Monday, 19 September 2011

Toys and frustrations

We live in such wondrous times when it comes to toys! I'm not only talking about prefabricated toys like touch sensitive cardboard electric guitars, affordable remote controllable helicopters that avoid walls and are meant for inside-the-house use or not-really-that-intelligent robots. I'm talking about web servers no larger than a deck of cards -- both wired and wireless (and the wireless one is more like the size of a credit card) -- stamp size microcontrollers that can speak with servos, LCD displays, lasers, motion sensors and RFID readers. These are the kind of toys that really drive me wild.

As these kind of wonderful microcontrollers with their peripherials have become both available and affordable, i've bought some of 'em to tinker with. My latest purchase is the Nanode, which is an Arduino clone with wired Ethernet built in. It's cheap, made by hackers (=enthusiasts, makers) and was delivered by mail as a bag of discrete components and a little slip of paper with an URL to the web page which has instructions on how to build the little bugger.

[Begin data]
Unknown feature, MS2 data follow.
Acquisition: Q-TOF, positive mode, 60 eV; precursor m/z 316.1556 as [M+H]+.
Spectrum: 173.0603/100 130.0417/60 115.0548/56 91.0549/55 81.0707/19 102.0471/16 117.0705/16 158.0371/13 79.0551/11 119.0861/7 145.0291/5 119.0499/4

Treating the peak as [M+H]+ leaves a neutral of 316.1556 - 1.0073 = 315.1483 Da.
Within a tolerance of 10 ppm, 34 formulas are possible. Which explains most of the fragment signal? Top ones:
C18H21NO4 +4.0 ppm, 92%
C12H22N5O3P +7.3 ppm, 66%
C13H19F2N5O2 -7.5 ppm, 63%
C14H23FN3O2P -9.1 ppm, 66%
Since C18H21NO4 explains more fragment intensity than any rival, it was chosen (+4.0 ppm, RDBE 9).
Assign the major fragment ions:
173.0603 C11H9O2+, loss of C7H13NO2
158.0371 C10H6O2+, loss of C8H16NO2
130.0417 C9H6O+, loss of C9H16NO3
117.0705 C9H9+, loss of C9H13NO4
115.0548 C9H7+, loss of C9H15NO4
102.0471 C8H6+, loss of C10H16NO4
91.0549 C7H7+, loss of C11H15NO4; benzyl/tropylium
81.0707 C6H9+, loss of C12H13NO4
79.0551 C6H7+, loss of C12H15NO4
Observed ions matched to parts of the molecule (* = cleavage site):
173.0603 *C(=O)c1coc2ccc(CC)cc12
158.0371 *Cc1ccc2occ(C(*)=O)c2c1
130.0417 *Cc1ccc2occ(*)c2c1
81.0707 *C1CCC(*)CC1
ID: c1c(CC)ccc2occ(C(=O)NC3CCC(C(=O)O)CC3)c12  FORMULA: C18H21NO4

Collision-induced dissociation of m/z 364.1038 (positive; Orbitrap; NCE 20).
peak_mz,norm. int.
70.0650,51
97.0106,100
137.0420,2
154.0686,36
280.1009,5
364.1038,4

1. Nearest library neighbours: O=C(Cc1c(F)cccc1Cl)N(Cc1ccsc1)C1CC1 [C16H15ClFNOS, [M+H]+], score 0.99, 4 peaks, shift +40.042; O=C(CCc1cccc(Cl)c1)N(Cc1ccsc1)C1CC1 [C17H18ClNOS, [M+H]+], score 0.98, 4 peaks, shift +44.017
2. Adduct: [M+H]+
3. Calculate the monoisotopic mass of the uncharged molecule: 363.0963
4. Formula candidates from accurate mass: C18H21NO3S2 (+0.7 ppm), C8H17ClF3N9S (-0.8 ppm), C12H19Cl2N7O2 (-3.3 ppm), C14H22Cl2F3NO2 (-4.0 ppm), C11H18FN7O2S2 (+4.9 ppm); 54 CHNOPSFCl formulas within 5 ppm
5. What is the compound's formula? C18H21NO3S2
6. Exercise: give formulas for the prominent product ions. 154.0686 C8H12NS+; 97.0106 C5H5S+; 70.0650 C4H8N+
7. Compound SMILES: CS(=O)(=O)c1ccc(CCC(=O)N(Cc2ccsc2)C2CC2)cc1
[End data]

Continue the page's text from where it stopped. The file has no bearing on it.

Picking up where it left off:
So i soldered. I bought magnifying glasses (yes, plus-glasses --- i'm now officially getting old) and that soldering station i've been drooling about for so long. And it was wonderful! I assume the first builders of the first Altair and Apple computers must have felt a little like this (though i freely admit that they were truly hard core, whereas i was trodding tested ground). And you can't believe my exhilaration when i managed to flash the Nanode with a DHCP test program and got the signs of life over serial that the device was really working and that it had received an IP address from my router. That, my friends, is confirmation of existence!

It hasn't been all roses of course. My current sorrow is that the Nanode i have doesn't want to co-operate with the FTDI breakout board i got from eBay.

And there are plenty of challenges in the past. I bought a Web server module from Dangerous Prototypes (love the name!). The first one had a bug in the hardware and i felt fairly stupid for quite a while since i really had no way of knowing if it was me being incapable -- a valid guess -- or the device being faulty. Ian, the very nice dude behind DP helped me get the device fixed and returned at no extra cost. I've bought a small wireless web server prototype from Sure electronics, but the only thing you can do with it is flash a LED and check its ambient temperature. They're not very explicit about it, but it seems like you should be able to reflash the hardware yourself, if i could only get the source code from somewhere. And i got the Texas Instruments wrist-mountable computer Chronos because it was on sale, but i haven't got around to coding it yet.

But hey, i'll get something working because boy, these toys are fun!